About Sumba Island
Sumba this island offers a windows into ancient civilisation. A unique ancient tribal culture & anchestral beliefs attracting much interest from scholars. Lying at the eastern end of a chain of beautiful Indonesian islands, Sumba remains a mystery to most. Full of history and alive with indigenous culture, Sumba island is also attracting attention for its unique wildlife and stunning natural beauty. With a land area of over 11,000km2, it is much larger than its more famous neighbours Bali and Lombok, yet it is largely untouched by the outside world. This island paradise remains a stunning mystery waiting to be explored by the more adventurous traveller.
The western side of the island is more fertile and more heavily populated tan the east.
Sumba lies at the southeastern end of an archipelago known as the Lesser Sunda Islands, which also includes Bali, Lombok, Sumbawa, Flores and Timor, among others. Sumba itself is part of the smaller sub-group known as East Nusa Tenggara.
Local Culture and Traditions
Being relatively untouched by the outside world, Sumba island has retained a wealth of fascinating local traditions that define its cultural identity. Examples of these can be found all over the island at traditional villages and burial sites, and during the festivals and celebrations that take place year-round.
Villages of traditional Sumbanese clan houses, built around ancestral tombs, can be found across the island. The pointed roofs distinguish Marapu buildings, which are made of wood with a stone or wooden base and a roof made from Alang grass. They are usually built on hills or mountainsides to be closer to ancestral spirits with the village enclosed by stone walls. Villages are usually arranged with the largest house in the middle. This is the ceremonial building used for rituals and rites for the whole village.
A traditional house has three levels, each of which has a symbolic meaning. The underworld below the house (uma dalu) is where the animals live. Above that is the human living space (baga), and in the rafters and the peaked roof is the spiritual world where the gods and ancestral spirits reside (labu baga). Only elders are allowed in this space, in which objects of spiritual significance are placed as offerings to the spirits and supplies are stored. According to Marapu beliefs, the levels of the house signify the harmonious relationship between man and God. The traditional house is not only a place to live and take shelter, it is also an important part of society and a place of ceremony.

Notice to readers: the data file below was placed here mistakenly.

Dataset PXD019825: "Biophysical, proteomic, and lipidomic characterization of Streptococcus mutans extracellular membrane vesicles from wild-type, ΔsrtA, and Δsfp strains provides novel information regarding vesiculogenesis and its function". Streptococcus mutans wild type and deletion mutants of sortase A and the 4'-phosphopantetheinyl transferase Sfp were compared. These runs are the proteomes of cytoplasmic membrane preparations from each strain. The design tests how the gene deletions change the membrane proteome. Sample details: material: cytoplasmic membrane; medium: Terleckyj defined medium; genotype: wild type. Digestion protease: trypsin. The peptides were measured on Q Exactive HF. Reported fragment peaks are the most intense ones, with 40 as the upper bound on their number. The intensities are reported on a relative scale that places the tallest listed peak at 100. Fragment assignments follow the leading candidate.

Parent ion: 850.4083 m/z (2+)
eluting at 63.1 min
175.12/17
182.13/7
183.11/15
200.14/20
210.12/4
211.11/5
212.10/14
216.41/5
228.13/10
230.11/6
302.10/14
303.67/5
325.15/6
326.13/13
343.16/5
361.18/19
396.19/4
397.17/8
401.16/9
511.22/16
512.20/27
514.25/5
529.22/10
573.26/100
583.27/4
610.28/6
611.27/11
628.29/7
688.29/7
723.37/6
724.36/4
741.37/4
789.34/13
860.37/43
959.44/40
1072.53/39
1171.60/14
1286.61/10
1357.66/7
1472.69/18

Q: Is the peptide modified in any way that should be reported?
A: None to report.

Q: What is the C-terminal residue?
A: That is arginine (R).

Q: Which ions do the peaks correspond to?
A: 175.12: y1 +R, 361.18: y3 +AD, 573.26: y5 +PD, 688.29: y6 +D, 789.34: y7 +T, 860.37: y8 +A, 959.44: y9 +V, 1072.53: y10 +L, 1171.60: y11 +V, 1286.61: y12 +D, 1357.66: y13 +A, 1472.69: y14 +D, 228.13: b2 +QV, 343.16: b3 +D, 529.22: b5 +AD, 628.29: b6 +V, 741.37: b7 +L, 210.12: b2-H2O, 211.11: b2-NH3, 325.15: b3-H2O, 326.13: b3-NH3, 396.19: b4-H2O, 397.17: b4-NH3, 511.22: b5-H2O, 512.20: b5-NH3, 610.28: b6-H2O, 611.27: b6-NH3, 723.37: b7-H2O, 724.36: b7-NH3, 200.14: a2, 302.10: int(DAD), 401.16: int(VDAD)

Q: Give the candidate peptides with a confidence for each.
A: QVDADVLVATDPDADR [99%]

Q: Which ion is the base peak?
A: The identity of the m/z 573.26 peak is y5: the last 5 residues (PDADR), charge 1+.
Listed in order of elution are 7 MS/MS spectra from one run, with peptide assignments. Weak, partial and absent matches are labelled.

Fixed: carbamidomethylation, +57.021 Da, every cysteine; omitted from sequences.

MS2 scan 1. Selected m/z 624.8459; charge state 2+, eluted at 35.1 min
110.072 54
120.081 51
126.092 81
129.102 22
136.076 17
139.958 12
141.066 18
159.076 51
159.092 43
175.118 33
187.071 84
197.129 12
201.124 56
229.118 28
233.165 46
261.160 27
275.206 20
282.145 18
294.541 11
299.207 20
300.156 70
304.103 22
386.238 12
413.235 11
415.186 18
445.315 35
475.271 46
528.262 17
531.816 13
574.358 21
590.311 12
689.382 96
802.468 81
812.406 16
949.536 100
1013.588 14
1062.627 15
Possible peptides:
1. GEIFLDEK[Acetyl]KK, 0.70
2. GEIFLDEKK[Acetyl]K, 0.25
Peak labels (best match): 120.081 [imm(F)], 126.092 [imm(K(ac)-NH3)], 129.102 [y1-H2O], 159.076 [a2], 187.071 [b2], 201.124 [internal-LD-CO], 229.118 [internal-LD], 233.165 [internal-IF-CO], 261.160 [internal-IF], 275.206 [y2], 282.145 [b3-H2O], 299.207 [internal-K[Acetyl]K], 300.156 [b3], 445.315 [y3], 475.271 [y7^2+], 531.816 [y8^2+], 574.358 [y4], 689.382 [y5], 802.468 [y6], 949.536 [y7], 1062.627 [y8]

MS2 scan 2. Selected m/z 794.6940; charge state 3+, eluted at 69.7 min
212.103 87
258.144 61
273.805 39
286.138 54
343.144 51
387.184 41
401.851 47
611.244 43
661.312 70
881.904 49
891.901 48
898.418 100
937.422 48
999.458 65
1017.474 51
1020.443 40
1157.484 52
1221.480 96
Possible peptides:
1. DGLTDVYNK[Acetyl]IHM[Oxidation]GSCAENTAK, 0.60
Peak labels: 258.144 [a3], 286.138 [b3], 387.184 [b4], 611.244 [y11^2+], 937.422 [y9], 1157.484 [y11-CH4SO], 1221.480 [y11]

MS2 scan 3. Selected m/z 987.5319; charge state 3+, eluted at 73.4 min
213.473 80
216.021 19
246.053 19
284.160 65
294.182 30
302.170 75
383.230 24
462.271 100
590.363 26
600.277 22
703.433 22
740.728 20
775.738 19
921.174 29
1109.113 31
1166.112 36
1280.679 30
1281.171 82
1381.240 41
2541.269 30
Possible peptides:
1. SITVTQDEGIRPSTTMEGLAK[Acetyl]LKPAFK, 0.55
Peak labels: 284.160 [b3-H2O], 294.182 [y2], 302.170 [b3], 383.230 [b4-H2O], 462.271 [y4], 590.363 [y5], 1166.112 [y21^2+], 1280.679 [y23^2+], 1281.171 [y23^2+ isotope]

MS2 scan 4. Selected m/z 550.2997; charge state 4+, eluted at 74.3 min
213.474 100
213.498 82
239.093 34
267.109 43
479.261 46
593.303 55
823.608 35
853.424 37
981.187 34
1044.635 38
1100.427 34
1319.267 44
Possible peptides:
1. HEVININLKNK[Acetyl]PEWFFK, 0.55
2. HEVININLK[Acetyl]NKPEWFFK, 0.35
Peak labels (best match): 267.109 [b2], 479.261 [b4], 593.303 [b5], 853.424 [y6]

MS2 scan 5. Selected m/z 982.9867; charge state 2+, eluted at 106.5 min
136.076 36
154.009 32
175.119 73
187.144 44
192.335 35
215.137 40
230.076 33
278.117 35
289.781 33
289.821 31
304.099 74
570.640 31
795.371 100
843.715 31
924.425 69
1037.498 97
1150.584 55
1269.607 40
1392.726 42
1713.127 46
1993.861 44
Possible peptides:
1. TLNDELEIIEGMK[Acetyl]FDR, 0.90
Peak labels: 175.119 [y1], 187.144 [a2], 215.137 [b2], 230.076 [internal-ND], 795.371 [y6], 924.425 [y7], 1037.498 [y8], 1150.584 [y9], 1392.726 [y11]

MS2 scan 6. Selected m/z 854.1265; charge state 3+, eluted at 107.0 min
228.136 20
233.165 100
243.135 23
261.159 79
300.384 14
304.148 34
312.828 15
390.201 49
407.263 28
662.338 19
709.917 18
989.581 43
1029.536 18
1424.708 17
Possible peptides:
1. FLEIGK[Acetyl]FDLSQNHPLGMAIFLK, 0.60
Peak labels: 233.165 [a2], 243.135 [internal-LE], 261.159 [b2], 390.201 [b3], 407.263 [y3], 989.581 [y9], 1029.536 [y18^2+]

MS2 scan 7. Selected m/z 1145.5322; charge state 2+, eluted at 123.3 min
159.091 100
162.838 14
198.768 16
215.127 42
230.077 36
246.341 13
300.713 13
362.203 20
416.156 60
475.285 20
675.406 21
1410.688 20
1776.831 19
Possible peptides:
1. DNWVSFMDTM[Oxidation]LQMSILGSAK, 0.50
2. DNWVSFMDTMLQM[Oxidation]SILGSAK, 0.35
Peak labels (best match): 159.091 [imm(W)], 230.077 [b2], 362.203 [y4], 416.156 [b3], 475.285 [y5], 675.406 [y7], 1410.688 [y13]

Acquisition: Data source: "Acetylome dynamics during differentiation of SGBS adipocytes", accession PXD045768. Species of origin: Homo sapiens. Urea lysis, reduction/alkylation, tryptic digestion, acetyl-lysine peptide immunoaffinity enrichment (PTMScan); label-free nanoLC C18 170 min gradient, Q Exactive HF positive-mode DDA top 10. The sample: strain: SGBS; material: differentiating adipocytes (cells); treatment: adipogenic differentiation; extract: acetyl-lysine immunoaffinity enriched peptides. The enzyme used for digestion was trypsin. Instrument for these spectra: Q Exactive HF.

The Sumbanese are famous for their handwoven Ikat textiles, an intricate technique involving dying threads multiple times and intricately weaving them to form complex patterns. Different patterns signify different clans from different regions.
An Ikat garment can be a traditional piece of clothing worn in everyday life but can also hold a lot of value and be worn during ceremonies. The body of a high-status person may also be wrapped in an Ikat cloth as part of the burial ritual.
Pasola is a traditional event held annually between february and march. hundreds of spears – wielding. Horsemen charging at one another to ensure a succesful harvest.
One of the main attractions to Sumba is its outstanding natural beauty. The island is characterised by deciduous forests and undulating limestone hills and valleys, which hide a number of breathtaking waterfalls, a unique population of unique indigenous bird species as well as plenty of other exotic wildlife. Sumba island also boasts stunning coastlines, where perfect white beaches meet the crystal-clear azure ocean